The VDT has apparently decided the City of Valdosta is to blame
Withlacoochee Wastewater Woes,
and has made its case in a story and two editorials.
They seem to have forgotten about
the overflow in 2012 already.
And the VDT seems to have forgotten about it and its editor's own
apparent roles in the loss of the recent SPLOST election that
would have funded a new wastewater plant.
Jason Schaefer wrote for the VDT today,
Money saved at river's expense:
EPD investigates cause of sewage release as waters recede,
When the flooding occurred in April 2009, the City made
extraordinary efforts to hold back the flooding, bringing in dirt
and heavy machinery to build a berm around the influent pump station
and other treatment equipment, working round the clock.
The efforts were successful. The treatment plant remained on during
the duration of the flood, and Valdosta's raw sewage remained
contained, though the facility incurred damages to its electrical
and biological purification systems, according to Utilities Director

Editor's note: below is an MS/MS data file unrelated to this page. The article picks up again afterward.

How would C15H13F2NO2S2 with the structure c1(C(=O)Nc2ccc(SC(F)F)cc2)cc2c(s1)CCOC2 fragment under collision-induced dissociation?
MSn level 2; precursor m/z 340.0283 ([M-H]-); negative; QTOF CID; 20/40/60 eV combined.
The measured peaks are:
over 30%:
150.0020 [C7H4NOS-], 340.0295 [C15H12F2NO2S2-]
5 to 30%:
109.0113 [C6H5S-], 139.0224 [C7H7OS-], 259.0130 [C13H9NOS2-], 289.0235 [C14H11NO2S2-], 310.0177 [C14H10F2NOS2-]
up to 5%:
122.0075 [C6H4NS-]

This year, the City opted for a different approach—cut
electricity to the underwater portions of the plant, submit to the
flooding and clean up afterwards.
The plant was “taken offline” Thursday at 9 a.m.
“to prevent further damage to equipment and associated
electrical and control systems,” according to a statement
issued by the Department of the City Manager.
The City stated that as a result of the shutdown, “untreated
sewage will be discharging directly into the river” at a rate
of between five and six million gallons of raw sewage per day.
In addition, the floodwaters were allowed into the plant and around
the remaining portions of the berm that was constructed in 2009
during the rising flood. Only half of the berm now remains, as the
other half was removed to allow access to the lower portions of the
plant, Hicks said.
So far, this year's response strategy seems to have saved the City
money. In 2009, about $500,000 was spent in manpower, equipment and
supplies to build the berm alone, and the plant, kept running,
incurred significant damages though raw sewage was kept out of the
river. This year, the money was not spent on the berm or to prevent
the flooding, and at least 15 to 20 million gallons of raw sewage
will have been released into the Withlacoochee by the time the plant
is back online.
There's more in the story, which is well worth a read.
Also note this inserted in the middle of the story:
Editor Kay Harris contributed to this story.
The VDT cites the EPA report,
National Enforcement Initiative (FY 2011 – 2013)
Keeping Raw Sewage and Contaminated Stormwater Out of Our Nation’s Waters,
(more about that EPA initiative